WIKIMEDIA, CJC2NDClostridium difficile infections can be prevented through the rebalancing of bile acids in the gut by introducing certain commensal microbes, according to a study published in Nature this week (October 23). Eric Pamer of the Memorial Sloan Kettering Cancer Center in New York City and his colleagues have demonstrated the efficacy of this approach in both mice and humans.
“Lots of people have looked at using bacteria to mediate the so-called colonization resistance to C. difficile,” Vincent Young, a microbiologist and infectious disease physician at the University of Michigan who was not involved in the study, told The Scientist, “but this paper really goes a long way towards defining a good mechanism for how it happens.”
HHMI, BETZIG LABNobel Laureate Eric Betzig and his colleagues described a new technique, lattice light-sheet microscopy, in Science this week...
“With this microscope, I feel like Galileo,” Betzig told The Scientist. “No matter where we point it, we make a discovery, and we see something of incredible beauty.”
HARVARD'S WYSS INSTITUTEBoston University’s James Collins and his colleagues have successfully freeze-dried gene networks and later rehydrated them, finding they were biologically active. Their work was published in Cell this week (October 23).
“It turned out that this worked really well,” said Collins. “These samples would work as well as the fresh-from-frozen stock, and as well as inside a cell.”
Engineer Ali Yetisen of the University of Cambridge in the U.K. who was not involved in the work added: “This is one of the first examples [of] gene networks. . . . This will be the highest profile paper coming up about paper-based [devices].”
CHARLES HAYNES, FLICKROsABCC1, a rice transporter protein, prevents environmentally acquired arsenic from damaging plant tissues by sequestering the element in vacuoles, a team led by investigators in Korea and Japan reported in PNAS this week (October 20).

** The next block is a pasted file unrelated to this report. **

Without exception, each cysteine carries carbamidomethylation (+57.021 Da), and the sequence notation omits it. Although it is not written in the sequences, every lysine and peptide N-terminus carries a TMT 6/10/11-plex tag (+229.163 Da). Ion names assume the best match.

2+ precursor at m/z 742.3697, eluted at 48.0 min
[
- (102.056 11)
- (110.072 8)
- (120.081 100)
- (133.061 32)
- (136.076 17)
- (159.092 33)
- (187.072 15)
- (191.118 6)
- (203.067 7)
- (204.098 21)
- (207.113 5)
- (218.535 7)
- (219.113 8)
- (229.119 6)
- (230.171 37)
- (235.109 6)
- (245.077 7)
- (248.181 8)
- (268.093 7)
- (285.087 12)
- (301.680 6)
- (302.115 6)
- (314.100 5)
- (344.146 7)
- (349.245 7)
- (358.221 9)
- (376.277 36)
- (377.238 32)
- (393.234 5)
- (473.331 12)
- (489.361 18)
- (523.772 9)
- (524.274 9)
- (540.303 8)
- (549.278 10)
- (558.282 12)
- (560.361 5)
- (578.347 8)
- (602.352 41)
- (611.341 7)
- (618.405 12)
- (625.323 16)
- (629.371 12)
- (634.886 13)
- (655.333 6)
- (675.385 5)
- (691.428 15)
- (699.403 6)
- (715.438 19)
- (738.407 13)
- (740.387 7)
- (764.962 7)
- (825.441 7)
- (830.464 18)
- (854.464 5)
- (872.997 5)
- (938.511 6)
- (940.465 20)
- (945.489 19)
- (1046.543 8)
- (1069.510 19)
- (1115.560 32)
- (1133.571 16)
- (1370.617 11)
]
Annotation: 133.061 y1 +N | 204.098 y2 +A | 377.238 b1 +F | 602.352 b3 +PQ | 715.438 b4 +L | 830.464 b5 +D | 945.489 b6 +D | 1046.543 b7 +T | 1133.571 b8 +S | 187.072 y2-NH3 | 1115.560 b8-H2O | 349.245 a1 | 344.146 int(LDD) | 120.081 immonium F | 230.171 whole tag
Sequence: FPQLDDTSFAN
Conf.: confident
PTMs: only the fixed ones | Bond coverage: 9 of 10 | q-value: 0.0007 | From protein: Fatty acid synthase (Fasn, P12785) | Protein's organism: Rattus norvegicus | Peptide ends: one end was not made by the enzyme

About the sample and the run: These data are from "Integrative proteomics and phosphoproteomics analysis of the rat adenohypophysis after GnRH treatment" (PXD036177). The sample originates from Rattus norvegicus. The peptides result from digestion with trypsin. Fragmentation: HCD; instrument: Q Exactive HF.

“What they have shown in this paper is really quite impressive,” said Andy Meharg, chair of plant and soil science at Queen’s University Belfast in the U.K. who was not involved in the research. “The difference between having these . . . transporters and not having them is very, very large.”
WIKIMEDIA, R. COLIN BLENISFaced with the invasion of a competing species, Carolina anoles began to perch higher in their tree habitats and eventually developed larger, more adhesive toe pads for a more secure grip, Todd Campbell from the University of Tampa and his colleagues showed in Science this week (October 23).
The study “confirms a couple of theories that I’ve been interested in: rapid evolution and character displacement,” said Daniel Simberloff, a professor of ecology at the University of Tennessee, Knoxville, who was not involved in the study.
BRIAN CHOO, FLINDERS UNIVERSITYA study published in Nature last week (October 19) challenged the notion that external fertilization was the ancestral mode of reproduction among jawed vertebrates. Researchers from Uppsala University in Sweden and their colleagues discovered structures indicative of internal fertilization in 400 million-year-old Microbrachius fossils.
The finding is “going to drive a lot of debate and I think it’s one of the most important discoveries in this area of research in years,” said evolutionary biologist Martin Brazeau of Imperial College London who was not involved in the study.
Other news in life science:
Moratorium on Gain-of-Function Research
In the wake of a handful of biosafety lapses at federal research facilities, the US government is temporarily halting funding for new studies aiming to give novel functions to influenza, SARS, and MERS viruses.
Electromagnetism Promotes Pluripotency: Study
A paper published last month claims that electromagnetic exposure facilitates cell reprogramming, but some scientists question the evidence.
WHO: TB’s Toll Worse Than Thought
A new report from the World Health Organization finds that tuberculosis has infected hundreds of thousands more people around the world than was estimated a year ago.
A computer simulation could predict antibiotic resistance.
Exomes in the Clinic
Two teams report molecular diagnosis rates of 25 percent sequencing separate sets of patients with undiagnosed, suspected genetic conditions.